Liftoff height: 39.9 m (131 ft.)

Launch Complex: 36A

Atlas Booster Centaur Stage


Weight (with 130,450 kg 17,673.8 kg
propellants) (287,594 lb.) (38,964 lb.)
Height 21.3 m (70 ft.) 18.6 m (61 ft.)
with payload
fairing
Thrust 1,919 kn 133,447 N
(431,300 lb.) (30,000 lb.)
at sea level in vacuum
Propellants Liquid oxygen Liquid oxygen and
and RP-1 liquid hydrogen
Propulsion MA-5 system two Two 66,723-N
822,921-N (185,000-lb.) (15,000-lb.) thrust
thrust booster engines, RL-10 engines, 12
one 266,893-N (60,000- small hydrogen
lb.) thrust sustainer peroxide thrusters.
engine, two 2,891-N
(650-lb.) thrust vernier
engines.
Velocity 9,092 km/hr (5,651 mph) 35,028 km/hr
at booster engine cut- (21,770 mph) at
off (BECO), 12,967 km/hr spacecraft separation.
(8,059 mph) at sustainer
enaine cutoff (SECO).
Guidance Preprogrammed profile Inertial guidance.
through BECO. Switch
to inertial guidance
for sustainer phase.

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LAUNCH OPERATIONS

NASA's John F. Kennedy Space Center plays


in the preparation and launch of the Atlas a key role
Centaur AC-47
which will carry FLTSATCOM into orbit.

The Atlas and Centaur stages of,the AC-47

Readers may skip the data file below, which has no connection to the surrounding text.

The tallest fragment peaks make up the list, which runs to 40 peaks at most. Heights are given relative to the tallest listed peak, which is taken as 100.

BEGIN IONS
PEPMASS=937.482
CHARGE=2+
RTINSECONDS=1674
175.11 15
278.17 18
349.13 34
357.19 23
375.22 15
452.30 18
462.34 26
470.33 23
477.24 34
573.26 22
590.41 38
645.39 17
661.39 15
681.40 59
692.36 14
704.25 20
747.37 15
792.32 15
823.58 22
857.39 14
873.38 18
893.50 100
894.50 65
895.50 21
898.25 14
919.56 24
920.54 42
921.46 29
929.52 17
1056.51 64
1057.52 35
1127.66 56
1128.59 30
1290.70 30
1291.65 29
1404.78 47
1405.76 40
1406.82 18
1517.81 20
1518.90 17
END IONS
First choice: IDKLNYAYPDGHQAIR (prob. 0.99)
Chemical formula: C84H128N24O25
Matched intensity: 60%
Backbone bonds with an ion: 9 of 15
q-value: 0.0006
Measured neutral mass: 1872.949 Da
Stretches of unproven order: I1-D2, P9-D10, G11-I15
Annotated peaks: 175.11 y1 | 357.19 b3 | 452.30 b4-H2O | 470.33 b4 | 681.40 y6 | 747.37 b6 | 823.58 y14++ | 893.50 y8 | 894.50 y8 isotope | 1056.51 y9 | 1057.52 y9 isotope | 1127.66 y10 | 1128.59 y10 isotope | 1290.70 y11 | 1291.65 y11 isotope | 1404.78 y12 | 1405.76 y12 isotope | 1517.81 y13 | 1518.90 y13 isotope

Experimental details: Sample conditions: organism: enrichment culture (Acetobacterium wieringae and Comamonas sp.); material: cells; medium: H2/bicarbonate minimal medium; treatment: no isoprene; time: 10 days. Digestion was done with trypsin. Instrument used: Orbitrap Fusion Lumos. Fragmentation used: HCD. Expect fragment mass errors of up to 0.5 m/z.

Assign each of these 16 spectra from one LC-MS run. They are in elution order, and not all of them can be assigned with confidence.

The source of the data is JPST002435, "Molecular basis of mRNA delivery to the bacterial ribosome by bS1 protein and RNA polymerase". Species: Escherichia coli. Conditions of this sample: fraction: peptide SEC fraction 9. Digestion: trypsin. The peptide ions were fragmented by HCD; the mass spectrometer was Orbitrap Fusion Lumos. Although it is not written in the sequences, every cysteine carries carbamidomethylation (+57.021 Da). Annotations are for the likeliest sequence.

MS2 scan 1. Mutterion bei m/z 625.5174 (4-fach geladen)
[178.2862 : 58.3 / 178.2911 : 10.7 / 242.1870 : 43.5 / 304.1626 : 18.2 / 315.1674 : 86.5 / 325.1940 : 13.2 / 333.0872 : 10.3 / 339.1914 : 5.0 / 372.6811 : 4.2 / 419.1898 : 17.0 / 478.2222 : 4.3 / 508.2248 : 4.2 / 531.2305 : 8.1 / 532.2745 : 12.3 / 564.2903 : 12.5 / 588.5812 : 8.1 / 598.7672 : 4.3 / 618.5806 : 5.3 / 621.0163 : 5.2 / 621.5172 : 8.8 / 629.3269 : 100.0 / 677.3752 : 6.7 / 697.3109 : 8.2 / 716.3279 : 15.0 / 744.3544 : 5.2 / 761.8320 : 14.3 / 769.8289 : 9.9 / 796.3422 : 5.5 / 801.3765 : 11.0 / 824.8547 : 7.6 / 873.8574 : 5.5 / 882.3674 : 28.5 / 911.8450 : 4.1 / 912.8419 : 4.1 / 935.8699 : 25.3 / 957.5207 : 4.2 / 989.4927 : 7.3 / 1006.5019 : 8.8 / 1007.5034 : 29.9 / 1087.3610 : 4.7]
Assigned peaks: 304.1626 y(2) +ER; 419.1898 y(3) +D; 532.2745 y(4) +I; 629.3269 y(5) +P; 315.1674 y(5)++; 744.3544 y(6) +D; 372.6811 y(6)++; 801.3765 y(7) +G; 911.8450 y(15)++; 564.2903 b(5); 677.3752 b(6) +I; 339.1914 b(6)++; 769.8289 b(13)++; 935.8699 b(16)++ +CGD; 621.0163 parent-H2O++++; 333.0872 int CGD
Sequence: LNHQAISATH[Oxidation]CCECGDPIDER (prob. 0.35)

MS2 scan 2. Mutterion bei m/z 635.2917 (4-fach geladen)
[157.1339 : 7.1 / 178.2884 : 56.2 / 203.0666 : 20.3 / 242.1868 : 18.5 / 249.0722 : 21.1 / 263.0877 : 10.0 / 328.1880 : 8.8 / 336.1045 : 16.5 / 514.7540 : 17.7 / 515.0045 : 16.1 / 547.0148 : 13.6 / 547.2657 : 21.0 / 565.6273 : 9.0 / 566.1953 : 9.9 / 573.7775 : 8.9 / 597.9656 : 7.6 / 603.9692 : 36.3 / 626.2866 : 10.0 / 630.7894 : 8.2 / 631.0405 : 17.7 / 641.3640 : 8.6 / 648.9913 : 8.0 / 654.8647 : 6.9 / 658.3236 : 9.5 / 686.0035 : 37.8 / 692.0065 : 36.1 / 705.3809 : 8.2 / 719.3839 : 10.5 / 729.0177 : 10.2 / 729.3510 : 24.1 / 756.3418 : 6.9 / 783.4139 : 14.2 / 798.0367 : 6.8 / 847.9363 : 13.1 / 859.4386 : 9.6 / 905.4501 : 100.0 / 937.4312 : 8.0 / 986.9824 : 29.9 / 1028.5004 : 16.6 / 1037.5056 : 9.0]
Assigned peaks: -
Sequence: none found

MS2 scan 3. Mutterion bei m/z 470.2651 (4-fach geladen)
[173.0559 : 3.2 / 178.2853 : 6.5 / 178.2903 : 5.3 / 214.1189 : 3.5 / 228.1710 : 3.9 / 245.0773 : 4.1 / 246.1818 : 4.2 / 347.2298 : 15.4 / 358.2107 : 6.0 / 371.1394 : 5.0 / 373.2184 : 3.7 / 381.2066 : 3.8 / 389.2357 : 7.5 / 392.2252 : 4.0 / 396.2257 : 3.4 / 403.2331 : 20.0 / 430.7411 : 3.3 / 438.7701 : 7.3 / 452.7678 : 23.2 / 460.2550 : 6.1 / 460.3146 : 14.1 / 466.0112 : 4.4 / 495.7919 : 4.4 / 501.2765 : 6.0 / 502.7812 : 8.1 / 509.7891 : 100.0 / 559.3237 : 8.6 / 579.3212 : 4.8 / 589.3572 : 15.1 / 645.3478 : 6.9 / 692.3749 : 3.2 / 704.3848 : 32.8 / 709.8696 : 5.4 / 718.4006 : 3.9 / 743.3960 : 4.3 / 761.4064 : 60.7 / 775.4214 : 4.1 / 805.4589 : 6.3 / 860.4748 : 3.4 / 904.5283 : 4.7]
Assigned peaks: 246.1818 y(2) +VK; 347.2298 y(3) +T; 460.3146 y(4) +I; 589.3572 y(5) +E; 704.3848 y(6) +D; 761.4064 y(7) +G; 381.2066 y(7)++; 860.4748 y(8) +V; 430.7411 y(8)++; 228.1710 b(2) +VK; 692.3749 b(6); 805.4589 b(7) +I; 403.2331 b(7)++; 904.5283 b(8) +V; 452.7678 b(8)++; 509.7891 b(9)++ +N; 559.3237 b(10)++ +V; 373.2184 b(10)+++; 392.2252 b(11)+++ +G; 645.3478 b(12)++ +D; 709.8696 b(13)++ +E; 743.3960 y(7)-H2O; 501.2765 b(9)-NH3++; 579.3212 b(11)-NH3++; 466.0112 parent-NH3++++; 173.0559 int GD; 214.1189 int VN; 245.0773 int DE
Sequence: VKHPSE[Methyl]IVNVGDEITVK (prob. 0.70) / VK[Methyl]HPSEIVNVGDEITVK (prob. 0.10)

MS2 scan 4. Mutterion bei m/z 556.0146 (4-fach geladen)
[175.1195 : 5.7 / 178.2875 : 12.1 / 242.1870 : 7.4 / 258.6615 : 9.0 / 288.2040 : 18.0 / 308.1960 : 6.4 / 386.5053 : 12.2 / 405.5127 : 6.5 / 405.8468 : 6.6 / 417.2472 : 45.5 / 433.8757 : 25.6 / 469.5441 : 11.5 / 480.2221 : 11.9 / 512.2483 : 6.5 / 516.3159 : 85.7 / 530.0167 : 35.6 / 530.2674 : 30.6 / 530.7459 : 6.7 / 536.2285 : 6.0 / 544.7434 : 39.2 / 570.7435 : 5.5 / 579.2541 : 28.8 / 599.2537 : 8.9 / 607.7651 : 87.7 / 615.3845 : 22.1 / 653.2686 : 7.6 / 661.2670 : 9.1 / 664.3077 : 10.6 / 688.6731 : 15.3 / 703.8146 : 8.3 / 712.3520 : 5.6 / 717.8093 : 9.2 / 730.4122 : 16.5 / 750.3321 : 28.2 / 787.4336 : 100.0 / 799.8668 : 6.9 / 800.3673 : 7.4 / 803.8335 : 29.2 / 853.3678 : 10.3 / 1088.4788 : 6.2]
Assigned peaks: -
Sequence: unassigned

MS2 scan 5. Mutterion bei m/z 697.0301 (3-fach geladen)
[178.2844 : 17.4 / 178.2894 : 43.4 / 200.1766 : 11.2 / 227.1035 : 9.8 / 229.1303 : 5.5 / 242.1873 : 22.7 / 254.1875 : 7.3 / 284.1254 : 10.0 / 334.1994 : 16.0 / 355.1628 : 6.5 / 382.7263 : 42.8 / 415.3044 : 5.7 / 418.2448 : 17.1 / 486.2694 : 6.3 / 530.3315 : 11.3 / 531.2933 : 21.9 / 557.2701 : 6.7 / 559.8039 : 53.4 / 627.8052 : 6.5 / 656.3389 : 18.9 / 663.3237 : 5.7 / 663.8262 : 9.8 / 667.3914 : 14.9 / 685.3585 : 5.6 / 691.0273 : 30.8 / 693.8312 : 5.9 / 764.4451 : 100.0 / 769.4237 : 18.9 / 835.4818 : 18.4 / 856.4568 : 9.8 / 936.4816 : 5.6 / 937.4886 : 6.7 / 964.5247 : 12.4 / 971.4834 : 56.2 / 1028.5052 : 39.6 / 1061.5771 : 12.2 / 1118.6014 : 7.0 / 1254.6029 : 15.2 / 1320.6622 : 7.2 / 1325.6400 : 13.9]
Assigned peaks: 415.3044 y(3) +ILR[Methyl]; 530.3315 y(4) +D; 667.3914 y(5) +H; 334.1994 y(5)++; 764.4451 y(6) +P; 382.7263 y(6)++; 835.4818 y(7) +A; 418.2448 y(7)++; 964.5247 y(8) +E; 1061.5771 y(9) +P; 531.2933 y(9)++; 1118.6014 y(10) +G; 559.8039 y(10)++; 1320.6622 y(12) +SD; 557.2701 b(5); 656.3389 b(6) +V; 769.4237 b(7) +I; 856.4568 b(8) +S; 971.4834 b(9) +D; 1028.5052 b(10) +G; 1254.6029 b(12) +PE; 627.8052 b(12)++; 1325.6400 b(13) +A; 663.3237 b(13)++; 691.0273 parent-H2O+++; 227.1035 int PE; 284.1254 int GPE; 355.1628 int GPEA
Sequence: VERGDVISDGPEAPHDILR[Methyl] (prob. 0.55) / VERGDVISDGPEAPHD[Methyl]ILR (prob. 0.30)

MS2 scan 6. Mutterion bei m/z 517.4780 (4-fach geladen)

vehicle arrived at Cape Canaveral Air Force launch
February and were erected on Pad A, Complex Station in
36, that month.
Following completion of electrical, pneumatic,
hydraulic,
propulsion and guidance system checkout
and testing, a
Terminal Countdown Demonstration Test (TCD)
was performed
March 28. The TCD demonstrated the integrity
to-ground systems interface in a cryogenic of the vehicle-
environment which
duplicated launch countdown conditions.

The FLTSATCOM-B spacecraft was received


March 30 and
underwent systems checkout in the Air Force
Assembly Building. Satellite
The spacecraft was moved to the Space-
craft Assembly and Encapsulation Facility
April 17 for
mating with its apogee kick motor and for
loading of its
hydrazine propellant.

The spacecraft and payload fairing assembly


to the launch vehicle about a week later. were mated

All launch vehicle and pad operations during


launch countdown are conducted from the the
blockhouse at
Complex 36 by a joint government-industry
team.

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THE FLTSATCOM TEAM

NASA Headquarters

John F. Yardley Associate Administrator


for Space Transportation
Systems

Joseph B. Mahon Director, Expendable


Launch Vehicles
F. R. Schmidt Manager, Atlas Centaur
Launch Vehicle

Lewis Research Center

Dr. John F. McCarthy, Jr. Director

Dr. Seymour C. Himmel Associate Director

Lawrence J. Ross Director, Launch Vehicles

J. E. Patterson Chief, Vehicles Engineering


Division

C. B. Wentworth Chief, Program Integration


Division

Kenneth A. Adams FLTSATCOM Mission Project


Engineer

Frank L. Manning FLTSATCOM Vehicle Engineer

Kennedy Space Center

Lee R. Scherer Director

Gerald D. Griffin Deputy Director

Dr. Walter J. Kapryan Director, Shuttle Operations

George F. Page Director, Cargo Operations

John Gossett Chief, Centaur Operations Div.

Barry Olton Spacecraft Coordinator

-end-